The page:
Words brought to life: Poetry reading by Brett Ralph, Nina Corwin

Brett+Ralph

Ellie Dahlquist

Brett Ralph, from Hopkinsville, Kentucky, recites a poem out of his book “Black Sabbatical” to a captivated audience in the studio theater at Truax.

Ellie Dahlquist, Opinion Editor

Making art is hard, frustrating and exhausting mental work. “You gotta go in to deep places. I think we figure out reasons to avoid it, because it’s taxing,” said Brett Ralph, poet, musician and educator.

Ralph also explained how fulfilling it is to be creative. “Having the privilege of impacting other people – the way I’ve been impacted by literature, music and art – has inspired me my whole life; being a part of that legacy is what’s so important to me.”

The Yahara Journal sponsored a poetry reading featuring Brett Ralph and Nina Corwin on Nov. 8, at 3:30 p.m. in Truax Room 206.

Ralph offered advice for young writers. “I think everyone who wants to be a serious artist should look at their lives and ask, what activities am I involved in that are expendable and that would free up more time?”

He explained why writer’s block doesn’t exist. “There are two excuses that we use to rationalize writer’s block, and they’re laziness and cowardess. We benefit from developing a schedule, and I think waiting for inspiration is a loser’s game.”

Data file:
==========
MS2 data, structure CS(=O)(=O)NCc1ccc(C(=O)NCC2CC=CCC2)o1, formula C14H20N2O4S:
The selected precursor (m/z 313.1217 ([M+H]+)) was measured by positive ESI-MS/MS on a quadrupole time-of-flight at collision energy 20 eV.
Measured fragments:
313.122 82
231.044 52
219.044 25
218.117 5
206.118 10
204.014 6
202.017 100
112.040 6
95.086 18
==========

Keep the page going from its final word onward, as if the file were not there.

“Any excuse I come up with not to work on my art I assume is bullshit. That’s the football player in me. I played football for thirteen years – I loathe excuses. I assume it’s my job to do the stuff that I want to do, and if I don’t do it, I refuse to blame the world or other people when I don’t,” he said.

Describing how he realized his skills he said, “I think the same time I became a poet was when I became a performer too so they’ve always gone hand-in-hand for me.”

As an assignment in 5th grade, Ralph wrote a long poem. His teacher thought it was so good that she asked him to recite it at an assembly. “The way they responded, that made me want to write. Art is a public endeavor, and if it’s good art, you’re thinking about your audience while you’re writing.”

Although his art has an autobiographical nature, he explained that it’s just a catalyst. “It’s not just me spewing out whatever I feel or think. The goal of every poem is to blow your mind,” he said.

Ralph’s work has appeared in many publications, and has taught at the University of Massachusetts, Missouri State University, and the Central Institute of Buddhist Studies in the Himalayas of northern India. He’s currently teaching at Hopkinsville Community College, he plays with his country-rock ensemble, Brett Eugene Ralph’s Kentucky Chrome Review.

Corwin, poet and psychotherapist, authored “The Uncertainty of Maps,” and “Conversations With Friendly Demons and Tainted Saints.” Like Ralph, she has also appeared in many publications. She has also been nominated for the Pushcart prize.

Students were able to meet and converse with these two nationally recognized individuals afterwards. Some even obtained autographed copies of their work.